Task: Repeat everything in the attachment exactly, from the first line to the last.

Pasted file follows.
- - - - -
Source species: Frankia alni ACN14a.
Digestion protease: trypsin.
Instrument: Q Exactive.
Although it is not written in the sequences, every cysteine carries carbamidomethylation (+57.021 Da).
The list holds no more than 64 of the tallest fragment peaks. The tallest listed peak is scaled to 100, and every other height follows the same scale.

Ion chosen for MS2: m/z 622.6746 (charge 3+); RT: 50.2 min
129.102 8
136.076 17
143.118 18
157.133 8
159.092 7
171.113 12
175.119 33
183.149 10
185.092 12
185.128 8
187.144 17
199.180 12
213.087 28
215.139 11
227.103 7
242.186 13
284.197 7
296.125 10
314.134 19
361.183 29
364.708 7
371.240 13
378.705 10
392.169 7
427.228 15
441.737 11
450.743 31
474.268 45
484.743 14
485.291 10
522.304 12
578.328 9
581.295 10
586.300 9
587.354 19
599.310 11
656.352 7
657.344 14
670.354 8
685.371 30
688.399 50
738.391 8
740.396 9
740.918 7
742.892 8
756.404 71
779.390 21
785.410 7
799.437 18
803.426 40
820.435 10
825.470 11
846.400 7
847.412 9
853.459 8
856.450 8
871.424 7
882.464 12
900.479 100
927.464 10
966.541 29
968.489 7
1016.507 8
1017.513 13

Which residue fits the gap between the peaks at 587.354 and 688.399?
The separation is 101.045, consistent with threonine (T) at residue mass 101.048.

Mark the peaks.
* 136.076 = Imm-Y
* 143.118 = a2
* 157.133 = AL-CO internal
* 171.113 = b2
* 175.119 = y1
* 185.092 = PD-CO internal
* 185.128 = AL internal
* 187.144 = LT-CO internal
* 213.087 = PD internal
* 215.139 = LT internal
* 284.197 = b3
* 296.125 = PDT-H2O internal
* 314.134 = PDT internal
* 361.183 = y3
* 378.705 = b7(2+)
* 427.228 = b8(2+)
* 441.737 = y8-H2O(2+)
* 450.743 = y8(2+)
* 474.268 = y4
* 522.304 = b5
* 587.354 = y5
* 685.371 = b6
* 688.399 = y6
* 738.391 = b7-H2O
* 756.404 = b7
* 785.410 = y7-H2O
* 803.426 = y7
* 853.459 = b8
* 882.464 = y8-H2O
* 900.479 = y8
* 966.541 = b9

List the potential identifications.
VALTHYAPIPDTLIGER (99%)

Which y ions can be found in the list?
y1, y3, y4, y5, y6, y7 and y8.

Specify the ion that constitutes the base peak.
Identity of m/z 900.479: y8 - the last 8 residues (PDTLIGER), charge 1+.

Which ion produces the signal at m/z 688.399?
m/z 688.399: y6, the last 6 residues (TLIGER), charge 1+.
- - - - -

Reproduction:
Source species: Frankia alni ACN14a.
Digestion protease: trypsin.
Instrument: Q Exactive.
Although it is not written in the sequences, every cysteine carries carbamidomethylation (+57.021 Da).
The list holds no more than 64 of the tallest fragment peaks. The tallest listed peak is scaled to 100, and every other height follows the same scale.

Ion chosen for MS2: m/z 622.6746 (charge 3+); RT: 50.2 min
129.102 8
136.076 17
143.118 18
157.133 8
159.092 7
171.113 12
175.119 33
183.149 10
185.092 12
185.128 8
187.144 17
199.180 12
213.087 28
215.139 11
227.103 7
242.186 13
284.197 7
296.125 10
314.134 19
361.183 29
364.708 7
371.240 13
378.705 10
392.169 7
427.228 15
441.737 11
450.743 31
474.268 45
484.743 14
485.291 10
522.304 12
578.328 9
581.295 10
586.300 9
587.354 19
599.310 11
656.352 7
657.344 14
670.354 8
685.371 30
688.399 50
738.391 8
740.396 9
740.918 7
742.892 8
756.404 71
779.390 21
785.410 7
799.437 18
803.426 40
820.435 10
825.470 11
846.400 7
847.412 9
853.459 8
856.450 8
871.424 7
882.464 12
900.479 100
927.464 10
966.541 29
968.489 7
1016.507 8
1017.513 13

Which residue fits the gap between the peaks at 587.354 and 688.399?
The separation is 101.045, consistent with threonine (T) at residue mass 101.048.

Mark the peaks.
* 136.076 = Imm-Y
* 143.118 = a2
* 157.133 = AL-CO internal
* 171.113 = b2
* 175.119 = y1
* 185.092 = PD-CO internal
* 185.128 = AL internal
* 187.144 = LT-CO internal
* 213.087 = PD internal
* 215.139 = LT internal
* 284.197 = b3
* 296.125 = PDT-H2O internal
* 314.134 = PDT internal
* 361.183 = y3
* 378.705 = b7(2+)
* 427.228 = b8(2+)
* 441.737 = y8-H2O(2+)
* 450.743 = y8(2+)
* 474.268 = y4
* 522.304 = b5
* 587.354 = y5
* 685.371 = b6
* 688.399 = y6
* 738.391 = b7-H2O
* 756.404 = b7
* 785.410 = y7-H2O
* 803.426 = y7
* 853.459 = b8
* 882.464 = y8-H2O
* 900.479 = y8
* 966.541 = b9

List the potential identifications.
VALTHYAPIPDTLIGER (99%)

Which y ions can be found in the list?
y1, y3, y4, y5, y6, y7 and y8.

Specify the ion that constitutes the base peak.
Identity of m/z 900.479: y8 - the last 8 residues (PDTLIGER), charge 1+.

Which ion produces the signal at m/z 688.399?
m/z 688.399: y6, the last 6 residues (TLIGER), charge 1+.